Donald Trump praised Nigeria’s Twitter ban in a statement and said he wished he had done the same when he was president of the United States.
Trump also seemed to suggest he would consider banning Twitter if he were re-elected in the 2024 presidential election.
“Congratulations to the country of Nigeria, which just banned Twitter for banning their president. More COUNTRIES should ban Twitter and Facebook because they don’t allow free and open speech – all voices must be heard,” Trump said.
“In the meantime, competitors will pop up and hold on. Who are they to dictate right and wrong if they themselves are bad?’
He continued, “Maybe I should have done it when I was president. But Zuckerberg kept calling me and came to the White House for dinner and told me how wonderful I was. 2024?’
Donald Trump praised Nigeria’s Twitter ban in a statement, saying he wished he had done the same when he was president of the United States
President Buhari’s tweet reportedly referred to the bloody civil war in the Nigerian region of Biafra in the late 1960s that killed a million people.
Twitter had deleted a tweet from Buhari that was seen as a threat to separatist movements, with Twitter saying it violated its policies. Nigeria then banned Twitter from the country
Trump also seemed to suggest he would consider banning Twitter if he were re-elected in the 2024 presidential election in his statement.
Trump’s statement also seemed to confuse Twitter CEO Jack Dorsey, right, with Facebook CEO Mark Zuckerberg, left
The statement erroneously stated that Twitter had banned Nigerian President Muhammadu Buhari. The social media company had deleted a tweet from Buhari perceived as a threat to separatist movements, with Twitter saying it violated its policies.
Trump’s statement also seemed to confuse Twitter CEO Jack Dorsey with Facebook CEO Mark Zuckerberg.
He was branded a ‘wannabe dictator’ by journalist Andrew Feinberg. The former president used his Twitter account to make big announcements, sort out fights and often seem to share his stream of consciousness with his 88.7 million followers.
Trump was permanently banned the day after the deadly January 6 Capitol riot after Twitter accused him of using his account — which had nearly 90 million followers — for inciting violence.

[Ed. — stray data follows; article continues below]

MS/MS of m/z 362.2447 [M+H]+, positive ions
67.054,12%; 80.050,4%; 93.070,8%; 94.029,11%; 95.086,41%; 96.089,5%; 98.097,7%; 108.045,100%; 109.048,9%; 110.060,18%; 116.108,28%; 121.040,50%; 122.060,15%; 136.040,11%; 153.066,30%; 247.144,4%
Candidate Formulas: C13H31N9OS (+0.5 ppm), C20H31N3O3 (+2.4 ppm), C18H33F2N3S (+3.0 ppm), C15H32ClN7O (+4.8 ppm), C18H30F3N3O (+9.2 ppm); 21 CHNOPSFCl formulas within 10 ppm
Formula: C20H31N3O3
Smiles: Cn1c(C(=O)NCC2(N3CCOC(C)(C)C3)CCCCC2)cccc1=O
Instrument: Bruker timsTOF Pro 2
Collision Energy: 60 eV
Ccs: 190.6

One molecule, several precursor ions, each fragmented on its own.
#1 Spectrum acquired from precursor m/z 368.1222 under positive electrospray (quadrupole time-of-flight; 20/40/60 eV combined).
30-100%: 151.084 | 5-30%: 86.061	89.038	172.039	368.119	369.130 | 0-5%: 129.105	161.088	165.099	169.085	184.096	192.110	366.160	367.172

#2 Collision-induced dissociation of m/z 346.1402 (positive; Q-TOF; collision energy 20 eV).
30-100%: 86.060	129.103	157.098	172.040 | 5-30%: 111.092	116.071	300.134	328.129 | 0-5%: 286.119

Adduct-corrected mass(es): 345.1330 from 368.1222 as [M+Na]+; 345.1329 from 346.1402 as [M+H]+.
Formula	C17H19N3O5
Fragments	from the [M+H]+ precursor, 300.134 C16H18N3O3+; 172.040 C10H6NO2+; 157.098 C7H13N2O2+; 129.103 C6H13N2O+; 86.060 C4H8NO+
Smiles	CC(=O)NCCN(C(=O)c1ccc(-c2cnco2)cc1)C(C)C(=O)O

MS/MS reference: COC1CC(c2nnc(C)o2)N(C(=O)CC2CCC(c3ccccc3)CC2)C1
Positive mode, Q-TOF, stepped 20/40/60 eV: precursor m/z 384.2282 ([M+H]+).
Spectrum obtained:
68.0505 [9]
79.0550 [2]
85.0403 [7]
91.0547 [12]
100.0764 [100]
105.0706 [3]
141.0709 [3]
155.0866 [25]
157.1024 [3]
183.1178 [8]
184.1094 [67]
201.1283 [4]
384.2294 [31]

Trump has also been banned from Facebook for two years after Zuckerberg’s company put a seemingly finite end to Trump’s ban on the platform.
President Buhari’s tweet reportedly referred to the bloody civil war in the Nigerian region of Biafra in the late 1960s that killed a million people in what some saw as a veiled threat to modern separatists.
“Those of us who have been in the field for 30 months and lived through the war will ‘treat the Separators’ in the language they understand,” reads the tweet from Buhari – who was a military officer in the Civil War.
Twitter deleted the tweet, saying it violated its “offensive behavior” policy. Company rules prohibit promoting or threatening violence.
Nigeria’s Federal Ministry of Information and Culture then tweeted on Friday that the social media account would be banned across the country, with violators reportedly being prosecuted.
“The federal government has indefinitely suspended the activities of the microblogging and social networking service Twitter in Nigeria,” the ministry tweeted.
Trump was permanently banned the day after the deadly US Capitol riot on January 6.
Twitter accused Trump of using his account – which had nearly 90 million followers – to incite violence
With the Washington Monument in the background, people attend a rally in support of President Donald Trump on Wednesday, January 6.
Twitter on Saturday declared access to its platform a “human right” following the ban in Nigeria.
“We are very concerned about the ban on Twitter in Nigeria. Access to the free and #OpenInternet is an essential human right in modern society,” the company said in a statement.
“We will work to restore access for everyone in Nigeria who depends on Twitter to communicate and connect with the world. #Keep it on.’
The United States Diplomatic Mission in Nigeria also addressed the Twitter ban in a statement, condemning Nigeria for the ban.
“The Constitution of Nigeria provides for freedom of expression. The government’s recent Twitter ban undermines Nigerians’ ability to exercise this fundamental freedom and sends a bad message to its citizens, investors and businesses,” the mission tweeted.
“Banning social media and limiting every citizen’s ability to seek, receive and transmit information undermines fundamental freedoms.”
The statement continued: “As President Biden has stated, our need for individual expression, open public conversation and accountability has never been greater. The way to a safer Nigeria lies in more, not less, communication, in addition to joint efforts for unity, peace and prosperity.’
While he was president, Trump tried numerous times to block access to the Chinese company TIkTok, but his efforts were repeatedly blocked by federal judges, as noted by Forbes.